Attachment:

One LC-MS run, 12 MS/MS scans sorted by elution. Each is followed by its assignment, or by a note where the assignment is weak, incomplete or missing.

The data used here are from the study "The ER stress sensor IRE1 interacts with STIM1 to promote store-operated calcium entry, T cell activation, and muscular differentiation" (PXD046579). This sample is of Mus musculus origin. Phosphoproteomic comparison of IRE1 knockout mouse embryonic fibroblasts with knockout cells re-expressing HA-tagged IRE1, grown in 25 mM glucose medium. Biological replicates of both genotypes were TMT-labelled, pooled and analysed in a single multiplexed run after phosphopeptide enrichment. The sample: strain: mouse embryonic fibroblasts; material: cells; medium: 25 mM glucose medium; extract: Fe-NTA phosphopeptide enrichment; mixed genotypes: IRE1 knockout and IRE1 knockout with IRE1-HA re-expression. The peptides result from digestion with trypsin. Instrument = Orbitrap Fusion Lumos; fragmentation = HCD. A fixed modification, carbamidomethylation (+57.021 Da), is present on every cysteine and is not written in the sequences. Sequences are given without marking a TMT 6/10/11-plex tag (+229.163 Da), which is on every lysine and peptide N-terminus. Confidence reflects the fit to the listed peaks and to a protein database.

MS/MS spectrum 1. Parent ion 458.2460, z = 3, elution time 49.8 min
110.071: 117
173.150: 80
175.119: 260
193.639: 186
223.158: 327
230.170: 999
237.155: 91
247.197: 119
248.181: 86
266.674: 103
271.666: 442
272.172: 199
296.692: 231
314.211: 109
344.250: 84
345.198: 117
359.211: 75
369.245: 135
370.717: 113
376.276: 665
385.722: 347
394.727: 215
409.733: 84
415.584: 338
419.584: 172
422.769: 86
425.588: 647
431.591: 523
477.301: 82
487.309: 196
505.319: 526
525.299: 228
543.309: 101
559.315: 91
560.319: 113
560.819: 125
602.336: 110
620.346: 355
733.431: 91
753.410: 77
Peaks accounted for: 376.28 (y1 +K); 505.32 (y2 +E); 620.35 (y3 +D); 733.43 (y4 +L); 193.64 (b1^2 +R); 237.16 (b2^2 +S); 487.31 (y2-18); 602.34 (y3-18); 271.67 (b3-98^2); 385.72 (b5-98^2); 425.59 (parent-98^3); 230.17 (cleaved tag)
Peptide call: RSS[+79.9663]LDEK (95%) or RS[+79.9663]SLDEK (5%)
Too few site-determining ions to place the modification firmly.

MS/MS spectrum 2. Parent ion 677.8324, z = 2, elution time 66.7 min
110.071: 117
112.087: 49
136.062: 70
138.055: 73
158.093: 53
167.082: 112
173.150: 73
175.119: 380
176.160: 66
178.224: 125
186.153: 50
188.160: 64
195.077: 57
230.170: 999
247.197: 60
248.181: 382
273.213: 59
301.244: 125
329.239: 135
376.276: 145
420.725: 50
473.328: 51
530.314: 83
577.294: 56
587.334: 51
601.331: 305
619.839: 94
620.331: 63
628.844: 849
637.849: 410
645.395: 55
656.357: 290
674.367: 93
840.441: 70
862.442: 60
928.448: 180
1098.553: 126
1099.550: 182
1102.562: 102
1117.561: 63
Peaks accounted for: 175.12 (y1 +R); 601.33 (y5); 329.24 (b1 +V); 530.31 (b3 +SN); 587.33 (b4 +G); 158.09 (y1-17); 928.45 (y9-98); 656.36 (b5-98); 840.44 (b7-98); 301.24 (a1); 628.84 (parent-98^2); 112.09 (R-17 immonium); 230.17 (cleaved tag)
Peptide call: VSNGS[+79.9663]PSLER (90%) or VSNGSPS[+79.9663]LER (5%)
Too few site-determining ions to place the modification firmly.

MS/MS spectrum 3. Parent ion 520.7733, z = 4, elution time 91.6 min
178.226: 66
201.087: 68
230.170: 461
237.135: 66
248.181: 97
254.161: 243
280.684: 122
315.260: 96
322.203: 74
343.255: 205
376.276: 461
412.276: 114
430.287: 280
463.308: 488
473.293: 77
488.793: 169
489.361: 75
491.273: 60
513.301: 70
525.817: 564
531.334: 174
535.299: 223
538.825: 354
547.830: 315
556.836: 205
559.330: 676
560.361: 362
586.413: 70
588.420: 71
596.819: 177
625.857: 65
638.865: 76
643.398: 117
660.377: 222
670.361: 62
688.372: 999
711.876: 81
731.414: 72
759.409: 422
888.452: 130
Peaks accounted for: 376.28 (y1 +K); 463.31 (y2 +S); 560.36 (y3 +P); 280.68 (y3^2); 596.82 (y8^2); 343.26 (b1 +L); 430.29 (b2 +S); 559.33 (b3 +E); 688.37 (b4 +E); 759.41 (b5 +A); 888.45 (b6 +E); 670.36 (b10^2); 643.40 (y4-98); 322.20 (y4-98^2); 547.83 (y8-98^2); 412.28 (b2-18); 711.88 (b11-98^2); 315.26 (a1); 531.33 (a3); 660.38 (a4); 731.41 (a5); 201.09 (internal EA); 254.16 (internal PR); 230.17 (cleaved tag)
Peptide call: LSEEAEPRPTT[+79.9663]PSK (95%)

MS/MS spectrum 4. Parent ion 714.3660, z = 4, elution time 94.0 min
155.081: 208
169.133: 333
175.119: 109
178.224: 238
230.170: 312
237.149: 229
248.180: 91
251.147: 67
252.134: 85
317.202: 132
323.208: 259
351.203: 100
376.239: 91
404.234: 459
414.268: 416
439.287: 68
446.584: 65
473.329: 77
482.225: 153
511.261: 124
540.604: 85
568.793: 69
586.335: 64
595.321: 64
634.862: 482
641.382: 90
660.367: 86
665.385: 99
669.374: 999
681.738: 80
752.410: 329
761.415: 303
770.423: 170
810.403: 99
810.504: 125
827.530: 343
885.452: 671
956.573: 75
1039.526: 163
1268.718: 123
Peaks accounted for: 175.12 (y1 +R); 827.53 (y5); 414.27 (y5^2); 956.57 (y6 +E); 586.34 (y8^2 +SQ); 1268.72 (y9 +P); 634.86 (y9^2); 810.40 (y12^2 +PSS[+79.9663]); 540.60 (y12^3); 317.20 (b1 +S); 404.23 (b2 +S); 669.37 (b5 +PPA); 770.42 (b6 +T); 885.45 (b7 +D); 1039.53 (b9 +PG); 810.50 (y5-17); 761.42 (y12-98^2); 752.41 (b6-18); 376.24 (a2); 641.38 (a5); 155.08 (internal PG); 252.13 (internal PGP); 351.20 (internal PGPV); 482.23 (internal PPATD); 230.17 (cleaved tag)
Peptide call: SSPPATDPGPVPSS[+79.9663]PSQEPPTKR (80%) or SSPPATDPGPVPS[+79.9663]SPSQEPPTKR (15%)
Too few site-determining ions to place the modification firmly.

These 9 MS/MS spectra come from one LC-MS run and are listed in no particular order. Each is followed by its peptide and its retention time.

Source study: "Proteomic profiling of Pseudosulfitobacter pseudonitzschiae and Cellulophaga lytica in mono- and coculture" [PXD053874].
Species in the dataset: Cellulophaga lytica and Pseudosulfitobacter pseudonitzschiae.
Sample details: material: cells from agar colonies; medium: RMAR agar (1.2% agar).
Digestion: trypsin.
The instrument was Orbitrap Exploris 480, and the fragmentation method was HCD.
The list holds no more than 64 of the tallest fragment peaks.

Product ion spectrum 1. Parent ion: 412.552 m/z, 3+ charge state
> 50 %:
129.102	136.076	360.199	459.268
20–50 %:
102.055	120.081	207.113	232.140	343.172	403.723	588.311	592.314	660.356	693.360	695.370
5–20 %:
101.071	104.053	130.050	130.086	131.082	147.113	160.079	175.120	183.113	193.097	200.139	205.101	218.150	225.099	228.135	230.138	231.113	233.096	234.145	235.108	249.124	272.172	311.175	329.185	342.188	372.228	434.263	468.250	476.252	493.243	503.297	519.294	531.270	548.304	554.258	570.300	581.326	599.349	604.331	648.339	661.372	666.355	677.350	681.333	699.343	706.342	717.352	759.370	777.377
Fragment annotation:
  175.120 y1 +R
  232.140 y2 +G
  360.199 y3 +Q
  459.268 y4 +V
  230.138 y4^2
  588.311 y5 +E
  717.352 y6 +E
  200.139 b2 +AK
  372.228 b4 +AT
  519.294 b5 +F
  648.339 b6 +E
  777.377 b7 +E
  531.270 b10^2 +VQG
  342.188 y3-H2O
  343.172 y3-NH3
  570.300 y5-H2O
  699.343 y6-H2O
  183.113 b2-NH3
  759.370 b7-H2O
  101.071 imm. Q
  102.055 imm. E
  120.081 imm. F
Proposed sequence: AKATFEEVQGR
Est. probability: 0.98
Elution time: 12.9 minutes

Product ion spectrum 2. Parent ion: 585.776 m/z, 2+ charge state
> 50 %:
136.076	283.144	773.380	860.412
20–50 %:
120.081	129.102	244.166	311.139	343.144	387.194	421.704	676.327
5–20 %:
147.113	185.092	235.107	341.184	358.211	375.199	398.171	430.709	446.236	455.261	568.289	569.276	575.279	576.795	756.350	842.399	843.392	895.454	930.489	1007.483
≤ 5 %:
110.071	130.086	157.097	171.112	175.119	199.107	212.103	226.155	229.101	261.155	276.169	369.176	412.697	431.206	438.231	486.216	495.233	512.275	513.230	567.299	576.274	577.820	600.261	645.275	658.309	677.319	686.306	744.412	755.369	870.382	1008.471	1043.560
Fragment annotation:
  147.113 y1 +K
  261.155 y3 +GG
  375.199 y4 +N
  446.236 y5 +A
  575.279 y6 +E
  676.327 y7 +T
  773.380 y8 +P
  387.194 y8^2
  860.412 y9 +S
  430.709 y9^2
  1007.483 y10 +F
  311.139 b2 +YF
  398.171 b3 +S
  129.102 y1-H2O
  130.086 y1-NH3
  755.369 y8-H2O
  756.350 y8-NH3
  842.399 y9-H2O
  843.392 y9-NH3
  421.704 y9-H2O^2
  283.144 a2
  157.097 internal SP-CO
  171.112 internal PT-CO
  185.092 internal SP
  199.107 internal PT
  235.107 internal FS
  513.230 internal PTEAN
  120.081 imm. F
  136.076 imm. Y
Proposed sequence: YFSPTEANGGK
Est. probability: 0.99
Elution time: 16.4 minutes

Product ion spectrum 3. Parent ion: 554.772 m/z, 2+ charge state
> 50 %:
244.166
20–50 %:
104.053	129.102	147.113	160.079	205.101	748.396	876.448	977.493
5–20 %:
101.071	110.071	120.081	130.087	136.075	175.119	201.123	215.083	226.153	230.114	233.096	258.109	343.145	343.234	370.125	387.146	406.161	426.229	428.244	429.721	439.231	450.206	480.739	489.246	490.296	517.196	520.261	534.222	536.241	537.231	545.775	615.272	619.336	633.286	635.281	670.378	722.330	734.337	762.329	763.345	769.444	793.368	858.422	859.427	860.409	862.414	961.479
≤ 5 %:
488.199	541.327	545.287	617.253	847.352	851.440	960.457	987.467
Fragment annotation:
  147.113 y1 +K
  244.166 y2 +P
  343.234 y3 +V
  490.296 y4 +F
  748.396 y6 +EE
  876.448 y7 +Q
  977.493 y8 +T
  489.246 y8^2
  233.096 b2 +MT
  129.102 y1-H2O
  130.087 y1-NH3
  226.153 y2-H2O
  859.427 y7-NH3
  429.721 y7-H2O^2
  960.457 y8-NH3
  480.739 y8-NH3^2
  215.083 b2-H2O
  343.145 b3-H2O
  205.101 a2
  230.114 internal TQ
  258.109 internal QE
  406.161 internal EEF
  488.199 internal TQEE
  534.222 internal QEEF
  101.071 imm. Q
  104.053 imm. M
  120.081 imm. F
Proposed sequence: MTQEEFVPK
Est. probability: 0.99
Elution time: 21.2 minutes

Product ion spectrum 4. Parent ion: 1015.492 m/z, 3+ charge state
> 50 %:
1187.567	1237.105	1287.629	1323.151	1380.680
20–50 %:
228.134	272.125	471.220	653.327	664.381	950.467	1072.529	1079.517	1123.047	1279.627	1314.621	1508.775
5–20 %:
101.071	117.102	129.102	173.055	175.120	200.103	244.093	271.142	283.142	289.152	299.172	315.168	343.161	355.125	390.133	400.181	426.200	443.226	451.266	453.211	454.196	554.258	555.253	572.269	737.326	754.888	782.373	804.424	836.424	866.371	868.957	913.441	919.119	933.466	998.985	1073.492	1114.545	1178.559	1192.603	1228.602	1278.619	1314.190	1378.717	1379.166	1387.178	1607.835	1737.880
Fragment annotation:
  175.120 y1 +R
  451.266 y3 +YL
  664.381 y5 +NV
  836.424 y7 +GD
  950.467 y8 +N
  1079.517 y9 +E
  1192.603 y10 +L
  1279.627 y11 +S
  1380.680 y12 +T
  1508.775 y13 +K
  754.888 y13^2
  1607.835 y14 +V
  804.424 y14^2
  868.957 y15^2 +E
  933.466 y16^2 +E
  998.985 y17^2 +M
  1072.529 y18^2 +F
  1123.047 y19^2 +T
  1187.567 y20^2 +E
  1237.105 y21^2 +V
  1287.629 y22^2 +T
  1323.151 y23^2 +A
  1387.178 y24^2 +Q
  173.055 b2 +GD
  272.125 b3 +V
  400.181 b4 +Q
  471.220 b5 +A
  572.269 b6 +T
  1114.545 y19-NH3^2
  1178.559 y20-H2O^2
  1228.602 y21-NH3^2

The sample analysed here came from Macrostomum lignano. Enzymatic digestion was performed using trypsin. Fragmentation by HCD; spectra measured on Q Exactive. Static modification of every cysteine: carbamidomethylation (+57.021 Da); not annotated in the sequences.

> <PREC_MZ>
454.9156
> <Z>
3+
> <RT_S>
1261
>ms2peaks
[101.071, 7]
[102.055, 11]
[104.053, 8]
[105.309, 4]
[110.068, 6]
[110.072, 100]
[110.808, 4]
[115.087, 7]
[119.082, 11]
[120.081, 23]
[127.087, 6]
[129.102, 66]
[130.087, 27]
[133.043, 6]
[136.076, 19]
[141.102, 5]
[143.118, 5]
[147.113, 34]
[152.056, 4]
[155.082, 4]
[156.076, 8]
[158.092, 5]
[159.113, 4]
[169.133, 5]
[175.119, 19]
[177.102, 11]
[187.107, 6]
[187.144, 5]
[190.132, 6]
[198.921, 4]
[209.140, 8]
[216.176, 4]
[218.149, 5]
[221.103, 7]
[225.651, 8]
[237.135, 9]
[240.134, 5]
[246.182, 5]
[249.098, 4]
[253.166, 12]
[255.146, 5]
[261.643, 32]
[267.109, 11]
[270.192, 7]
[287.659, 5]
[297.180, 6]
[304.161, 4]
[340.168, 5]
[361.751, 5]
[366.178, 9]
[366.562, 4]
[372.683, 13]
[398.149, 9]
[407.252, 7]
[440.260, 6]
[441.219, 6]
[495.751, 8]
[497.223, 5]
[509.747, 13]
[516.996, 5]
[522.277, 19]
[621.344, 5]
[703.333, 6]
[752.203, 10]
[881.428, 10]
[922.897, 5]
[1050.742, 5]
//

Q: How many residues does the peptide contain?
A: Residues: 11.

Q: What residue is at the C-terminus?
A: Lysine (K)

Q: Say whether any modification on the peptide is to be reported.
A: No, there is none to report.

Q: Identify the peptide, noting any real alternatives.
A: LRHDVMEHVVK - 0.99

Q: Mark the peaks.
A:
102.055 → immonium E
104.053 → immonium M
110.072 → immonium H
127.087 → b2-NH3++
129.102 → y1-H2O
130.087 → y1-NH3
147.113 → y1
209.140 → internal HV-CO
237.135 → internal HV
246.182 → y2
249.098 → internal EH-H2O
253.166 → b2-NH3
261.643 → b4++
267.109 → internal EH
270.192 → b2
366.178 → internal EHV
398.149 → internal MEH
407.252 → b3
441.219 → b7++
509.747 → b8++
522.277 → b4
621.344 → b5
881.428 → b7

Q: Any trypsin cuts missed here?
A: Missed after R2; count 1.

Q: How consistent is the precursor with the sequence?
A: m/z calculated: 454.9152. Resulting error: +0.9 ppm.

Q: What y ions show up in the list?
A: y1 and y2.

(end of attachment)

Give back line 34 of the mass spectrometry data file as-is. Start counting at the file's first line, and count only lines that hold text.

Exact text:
505.319: 526